Railtrack promises to invest over pounds 4m a day
Friday 21 February 1997
The company will have to borrow pounds 2.5bn to finance the spending plans. Sir Robert Horton, the chairman of Railtrack, said that Railtrack would be spending 20 per cent more than British Rail did in its last year of operation spanning 1993/94.
More than 1,500 miles of track will be renewed over the next 10 years as well as 3,500 miles of sleepers. The West Coast mainline - which Richard Branson's Virgin group took over this week - will get a pounds 1.5bn upgrade.
Mike Howell, Railtrack's commercial director, confirmed that the company was also in talks with Mr Branson over a further pounds 150m investment in order to cut the five-hour journey from London to Glasgow by nearly 90 minutes. There are already plans to cut the journey time by 70 minutes.
Four stations will be overhauled. London's Paddington and Waterloo stations, as well as Edinburgh Waverley and Glasgow Central, will have more than pounds 25m spent on them. Nearly 50 stations will get cash injections of pounds 1m.
Leaves on the line will still affect railway services. Railtrack is experimenting with "Swedish scrubbers" - powerful water jets which blast debris from tracks - but will not buy a fleet of vehicles, which would cost pounds 40m, until trials have been successfully completed.
The company is also planning a large capacity freight route from the Channel Tunnel to Scotland. If realised, it could see 30 trains a day using the new service - taking more than 275,000 long-distance lorry journeys from Britain's motorways.
The investment plan comes after John Swift, the rail regulator, recently criticised Rail- track's underspend on infrastructure investment as "wholly unacceptable". Railtrack said yesterday that it did not think there would be a problem with the regulator and that all the outstanding maintenance work would be cleared by 2001.
A spokeswoman for the rail regulator said the new spending plans would be studied. "The key question is what action the company is taking and to ensure the spending results in a better railway," she said.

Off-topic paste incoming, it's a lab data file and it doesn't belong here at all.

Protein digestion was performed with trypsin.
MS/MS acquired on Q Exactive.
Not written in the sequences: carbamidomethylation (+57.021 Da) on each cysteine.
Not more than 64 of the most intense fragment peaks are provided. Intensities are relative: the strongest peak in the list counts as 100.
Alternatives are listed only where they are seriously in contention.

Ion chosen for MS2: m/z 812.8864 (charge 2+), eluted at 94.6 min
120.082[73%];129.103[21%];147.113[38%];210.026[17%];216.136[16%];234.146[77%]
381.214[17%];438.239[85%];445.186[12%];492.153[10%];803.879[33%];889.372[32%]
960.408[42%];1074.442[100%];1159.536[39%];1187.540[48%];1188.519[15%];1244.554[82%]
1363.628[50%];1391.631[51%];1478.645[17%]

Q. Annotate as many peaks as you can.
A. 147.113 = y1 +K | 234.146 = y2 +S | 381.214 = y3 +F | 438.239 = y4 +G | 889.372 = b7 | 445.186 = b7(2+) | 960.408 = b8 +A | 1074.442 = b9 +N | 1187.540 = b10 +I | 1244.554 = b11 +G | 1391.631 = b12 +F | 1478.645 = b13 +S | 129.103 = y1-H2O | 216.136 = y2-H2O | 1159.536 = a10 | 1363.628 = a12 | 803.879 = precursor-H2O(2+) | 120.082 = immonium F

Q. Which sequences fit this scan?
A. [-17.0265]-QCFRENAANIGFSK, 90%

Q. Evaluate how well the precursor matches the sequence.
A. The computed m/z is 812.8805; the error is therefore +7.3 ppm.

Labour called on the regulator to go through the spending plans with a fine-tooth comb, adding that the company's track record did not inspire confidence.
A Labour government would be committed to tighter regulation and one option under consideration would see the Treasury controlling Railtrack's income. "I think it it would be unnecessary to change the current arrangements," said Sir Robert.
Save Our Railways, an anti-privatisation lobbying group, said the plans were "very disappointing". Campaigners listed 50 examples of neglect and a spokesman said passengers had suffered "disgusting, dangerous stations as well as slow and unreliable journeys".
Railtrack's main source of income - track access charges levied on the train companies - generates more than pounds 2bn a year. With Railtrack committed to paying an average pounds 1.6bn a year for its investment plans, the spending plans will not dent the company's balance sheet.
Comment, page 19
The new railway age
Railtrack plans to spend pounds 4m on the rail network every day over the next 10 years. Important projects include:
A pounds 1.5bn modernisation of the West Coast Main Line route now run by Richard Branson's Virgin Group
The pounds 580m Thameslink 2000 project to expand and improve the north-south cross-London rail service
A pounds 220m resignalling programme on the Great Eastern route out of London's Liverpool station
Heathrow Express to get pounds 160m spent on track, signalling and electrification work for the high-speed link from London's Paddington station to open next year
pounds 140m of improvements to enable Channel Tunnel Eurostar services to run to regional destinations beyond London through to Scotland
Station renovations worth pounds 100m at Paddington, Waterloo, Edinburgh Waverley and Glasgow Central
Modernisation of the West Anglia line including signal renewal and improved track layouts costing pounds 65m
pounds 40m on better radio communications between train drivers and signal boxes in South-east England
A pounds 40m maintenance programme for the Forth Bridge in Scotland with increased repair and painting work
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